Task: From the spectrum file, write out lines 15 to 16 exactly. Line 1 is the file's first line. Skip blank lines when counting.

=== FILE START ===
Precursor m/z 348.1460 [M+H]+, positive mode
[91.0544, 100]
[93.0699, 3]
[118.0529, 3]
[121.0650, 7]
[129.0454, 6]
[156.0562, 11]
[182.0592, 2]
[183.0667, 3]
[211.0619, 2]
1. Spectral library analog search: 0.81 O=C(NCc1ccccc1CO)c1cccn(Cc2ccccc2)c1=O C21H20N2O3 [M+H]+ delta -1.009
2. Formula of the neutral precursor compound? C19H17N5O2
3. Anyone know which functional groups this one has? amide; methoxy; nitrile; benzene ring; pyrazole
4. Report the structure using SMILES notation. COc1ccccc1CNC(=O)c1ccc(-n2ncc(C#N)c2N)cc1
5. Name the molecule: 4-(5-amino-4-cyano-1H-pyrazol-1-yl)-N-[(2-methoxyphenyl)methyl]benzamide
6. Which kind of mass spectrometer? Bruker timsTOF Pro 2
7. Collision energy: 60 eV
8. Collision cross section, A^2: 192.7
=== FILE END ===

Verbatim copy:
5. Name the molecule: 4-(5-amino-4-cyano-1H-pyrazol-1-yl)-N-[(2-methoxyphenyl)methyl]benzamide
6. Which kind of mass spectrometer? Bruker timsTOF Pro 2